Are Superheroes Whiny Little B***hes?


July 2, 2013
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(The shortened opening)

NC: Hello, I'm the Nostalgia Critic, I remember it so you don't have to. Well, people seem to have very strong feelings about Man of Steel.

(Cut to footage of Man of Steel)

NC (vo): Audiences enjoy defending it, critics enjoy obliterating it.

NC: Trust me, I'll have my own words to say when...

(A shot of the DVD disc of the movie comes up)

NC (vo): finally comes to DVD.

(Cut to more footage of Man of Steel)

NC (vo): But there is one criticism that seems to carry over for many people, and that is that Superman does too much moping. The funny thing is, out of all the problems with this film, I find this one didn't really bother me so much. I mean, I don't think it was done well, but people argued that Superman should not be a character who questions his purpose or his identity. He should be simple and fun.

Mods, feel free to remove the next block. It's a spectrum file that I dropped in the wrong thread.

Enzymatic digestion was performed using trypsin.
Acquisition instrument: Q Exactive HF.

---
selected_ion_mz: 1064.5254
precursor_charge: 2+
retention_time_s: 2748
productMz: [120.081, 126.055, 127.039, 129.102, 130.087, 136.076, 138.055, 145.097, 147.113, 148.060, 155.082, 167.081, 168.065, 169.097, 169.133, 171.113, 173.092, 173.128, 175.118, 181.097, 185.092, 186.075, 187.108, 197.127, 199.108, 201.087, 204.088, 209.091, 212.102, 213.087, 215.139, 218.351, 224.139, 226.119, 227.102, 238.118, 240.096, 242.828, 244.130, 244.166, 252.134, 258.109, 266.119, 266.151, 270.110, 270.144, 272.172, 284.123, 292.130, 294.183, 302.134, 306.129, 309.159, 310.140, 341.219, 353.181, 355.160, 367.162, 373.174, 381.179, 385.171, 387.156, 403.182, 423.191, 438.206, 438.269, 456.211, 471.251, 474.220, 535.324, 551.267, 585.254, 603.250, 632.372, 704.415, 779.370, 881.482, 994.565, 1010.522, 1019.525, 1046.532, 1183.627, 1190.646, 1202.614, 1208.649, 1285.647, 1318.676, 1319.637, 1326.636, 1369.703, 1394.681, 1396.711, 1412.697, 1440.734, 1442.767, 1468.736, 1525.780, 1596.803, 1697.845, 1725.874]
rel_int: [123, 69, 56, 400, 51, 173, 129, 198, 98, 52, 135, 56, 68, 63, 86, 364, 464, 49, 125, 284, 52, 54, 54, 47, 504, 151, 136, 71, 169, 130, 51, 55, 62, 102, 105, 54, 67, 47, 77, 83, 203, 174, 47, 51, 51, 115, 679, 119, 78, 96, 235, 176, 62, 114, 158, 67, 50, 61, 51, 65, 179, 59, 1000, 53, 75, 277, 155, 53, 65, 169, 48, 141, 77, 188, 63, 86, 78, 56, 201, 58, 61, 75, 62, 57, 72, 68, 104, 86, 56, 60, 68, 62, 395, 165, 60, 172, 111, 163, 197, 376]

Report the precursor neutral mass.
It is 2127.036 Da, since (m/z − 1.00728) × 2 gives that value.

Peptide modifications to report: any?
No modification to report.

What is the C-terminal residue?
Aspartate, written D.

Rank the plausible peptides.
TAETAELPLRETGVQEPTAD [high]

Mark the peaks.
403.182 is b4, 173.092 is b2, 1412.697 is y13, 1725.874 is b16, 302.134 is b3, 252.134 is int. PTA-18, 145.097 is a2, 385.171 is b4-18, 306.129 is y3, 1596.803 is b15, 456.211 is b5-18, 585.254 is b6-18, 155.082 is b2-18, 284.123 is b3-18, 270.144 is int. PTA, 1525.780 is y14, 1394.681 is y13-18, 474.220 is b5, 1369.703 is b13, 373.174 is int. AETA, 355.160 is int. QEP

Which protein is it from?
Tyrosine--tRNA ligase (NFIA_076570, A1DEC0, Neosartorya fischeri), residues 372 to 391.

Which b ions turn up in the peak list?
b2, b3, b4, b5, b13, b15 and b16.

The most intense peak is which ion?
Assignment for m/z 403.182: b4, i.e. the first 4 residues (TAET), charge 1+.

NC: It then started to hit me that this wasn't the first time I heard this argument.

(Cut to footage of the first Spider-Man movie)

NC (vo): I remember when Spider-Man came out. It had very similar criticism: too much angst, too much drama, too much (mocking Peter Parker's whiny voice) "UNCLE BEN!"

(Cut to footage of an X-Men movie)

NC (vo): And as I started to go through the reviews and critiques of a lot of comic book movies, I found that even the ones that got good reviews still listed the emotional scenes as too whiny.

NC: Which begs the question: "Are superheroes just whiny bitches?" (bats his eyes)

(Cut to a montage of posters of superhero movies, all of which show the superhero in question standing alone with his head hanging or otherwise feeling unhappy: Batman Begins, Superman Returns, Spider-Man 3)

NC (vo): I think about how many of them (exaggerated voice) stand alone with their head down and brooding in frustration. (normal voice) A single tear or a fuckload of tears always seems to follow.

(Cut to a clip of a Spider-Man movie with Peter Parker sitting and sighing as Aunt May walks in)

NC (vo): (mocking Parker's whiny voice) UNCLE BEN!

(Cut to clips of more Marvel movies)

NC (vo): So, is this the way superheroes should be, or are we transforming them into something they're not?

NC: Again, it might make sense to connect these incredibly famous comic book characters to the great Greek myths.